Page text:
I always loved to type. It started in high school with typing class. We were told that typing was critical for college term papers. I liked it so much that I took advanced typing. It was myself and 12 girls with Farrah Fawcett hair. Heaven.
Fast forward to 2011. My interface with the medical record is my fingers. Most of my communication flows through my hands. I complete the core of my documentation in the exam room. Fast documentation of information at the outset of an encounter allows for meaningful, eye-to-eye dialog during the latter part of the visit.
Those who can’t type have a different experience with their EHR. Sure there’s voice recognition but when pressed they wish they could make a sentence instantly flow onto the screen. Two colleagues this week, one from Barbados and another from the UK, Read more »
*This blog post was originally published at 33 Charts*
“I estimate these changes to your charting work flow will take only five minutes.”
Five minutes is fine if it happens for only one patient. But when it is multiplied by as many as forty patients in a day, the multiples get impressive. Five minutes x forty patients = 200 minutes (more than 1.5 hours a day).
Minor five-minute changes to administrative charting requirements aren’t so minor, especially when you add more time for quality assurance reporting or pay-for-performance initiatives. Suddenly huge swaths of time from a doctor’s opportunity to take care of their patients. We need more care time and less data entry time. Doctors must insist that we not become data entry clerks.
Increasingly, I see the data entry burdens of regulatory health care documentation requirements falling on doctors. On first blush, this seems logical because only doctors (or very capable, highly trained surrogates) understand the nuances required to make potentially life-altering adjustments to the electronic medical record. But when new administrative documentation requirements are added to doctors and other care providers, it Read more »
*This blog post was originally published at Dr. Wes*
With all the talk about how EMR/EHR resources will make practicing medicine better, faster and safer, I learned of an unintended consequence that is probably under appreciated these days. Hospitalists are being asked to admit more and more patients because, for primary care doctors, when they compare EMR medicine with the old way of doing things, EMR is just too time consuming to make it worth their effort.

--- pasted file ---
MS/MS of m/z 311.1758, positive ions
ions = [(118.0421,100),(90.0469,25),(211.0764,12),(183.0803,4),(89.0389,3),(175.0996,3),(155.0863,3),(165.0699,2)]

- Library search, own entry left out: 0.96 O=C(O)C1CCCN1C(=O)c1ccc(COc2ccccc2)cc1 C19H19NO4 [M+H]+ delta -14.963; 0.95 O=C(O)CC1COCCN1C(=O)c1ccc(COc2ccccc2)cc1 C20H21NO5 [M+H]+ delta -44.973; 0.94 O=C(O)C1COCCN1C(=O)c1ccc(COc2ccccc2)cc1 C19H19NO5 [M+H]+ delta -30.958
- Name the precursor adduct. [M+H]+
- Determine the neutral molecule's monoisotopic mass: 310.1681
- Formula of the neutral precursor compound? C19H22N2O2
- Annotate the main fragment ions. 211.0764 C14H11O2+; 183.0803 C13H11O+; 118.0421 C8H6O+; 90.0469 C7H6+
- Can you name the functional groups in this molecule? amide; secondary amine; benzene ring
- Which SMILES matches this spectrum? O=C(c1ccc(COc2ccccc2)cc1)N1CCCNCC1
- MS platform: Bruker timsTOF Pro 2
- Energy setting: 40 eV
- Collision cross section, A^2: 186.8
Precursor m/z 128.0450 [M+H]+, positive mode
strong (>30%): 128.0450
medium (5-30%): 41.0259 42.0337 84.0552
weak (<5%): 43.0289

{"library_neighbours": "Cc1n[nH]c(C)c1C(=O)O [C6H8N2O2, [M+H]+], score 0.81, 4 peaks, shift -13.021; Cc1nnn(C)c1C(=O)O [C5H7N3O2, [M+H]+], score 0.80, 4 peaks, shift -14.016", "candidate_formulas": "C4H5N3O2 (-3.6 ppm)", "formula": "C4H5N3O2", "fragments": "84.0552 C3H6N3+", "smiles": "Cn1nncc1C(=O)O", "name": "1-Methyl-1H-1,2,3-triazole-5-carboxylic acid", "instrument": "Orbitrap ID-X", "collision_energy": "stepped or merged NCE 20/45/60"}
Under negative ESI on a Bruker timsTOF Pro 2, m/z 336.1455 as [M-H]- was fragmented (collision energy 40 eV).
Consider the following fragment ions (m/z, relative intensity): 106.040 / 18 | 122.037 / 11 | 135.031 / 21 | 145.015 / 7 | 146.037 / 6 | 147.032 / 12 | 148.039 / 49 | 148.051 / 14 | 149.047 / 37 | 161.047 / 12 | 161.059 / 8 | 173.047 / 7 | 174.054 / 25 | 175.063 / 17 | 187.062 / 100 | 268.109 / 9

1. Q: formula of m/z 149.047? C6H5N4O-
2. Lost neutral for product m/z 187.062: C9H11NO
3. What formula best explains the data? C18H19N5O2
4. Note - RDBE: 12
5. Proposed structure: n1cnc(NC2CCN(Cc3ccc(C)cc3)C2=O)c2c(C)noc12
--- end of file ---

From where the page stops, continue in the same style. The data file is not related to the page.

That’s right, hospitalists are admitting more patients because the primary care doctors find their time costs for navigating their new EMR, which they bought to qualify for EHR stimulus funds under ARRA, are simply too great. In a business where efficiency must prevail, EHRs Read more »
*This blog post was originally published at The Happy Hospitalist*
Turns out there is an unintended consequence of many of the current efforts to standardize the way doctor’s practice medicine. It is called de-skilling. De-skilling can occur when physicians and other providers try to adapt to standardized, new ways of doing things. Examples of such standardization include clinical based care guidelines, electronic medical records (EMRs), Pay for Performance (P4P), Patient Centered Medical Home (PCMH) requirements and so on.
Examples of physician de-skilling were revealed in a recent study which consisted of in-depth interviews with 78 primary care physicians regarding EMR use. EMRs are all about standardization – what data is captured and recorded, how data is reported, how data is used, and so on.
Over the course of the interviews, physicians in the study described significant examples of de-skilling behavior. Most indicated that Read more »
*This blog post was originally published at Mind The Gap*
Group Health, a Seattle, Washington based nonprofit healthcare organization has launched a medical app for their members that offers a wide variety of features — even allowing members to directly e-mail their physicians.
This should come as no surprise to those who have been following this revered Health Co-op. They have been featured by the NY Times, CNN, and other medical publications due to their innovative approach to patient care — such as embracing electronic medical records before everyone jumped on the bandwagon.
Some of the other interesting features this app will offer their patients: mobile access to medical records, which means a member can check their test results, making appointments, check immunization histories, view summaries of past visits, get routine care reminders and view their allergies and other health conditions.
Additionally, Read more »
*This blog post was originally published at iMedicalApps*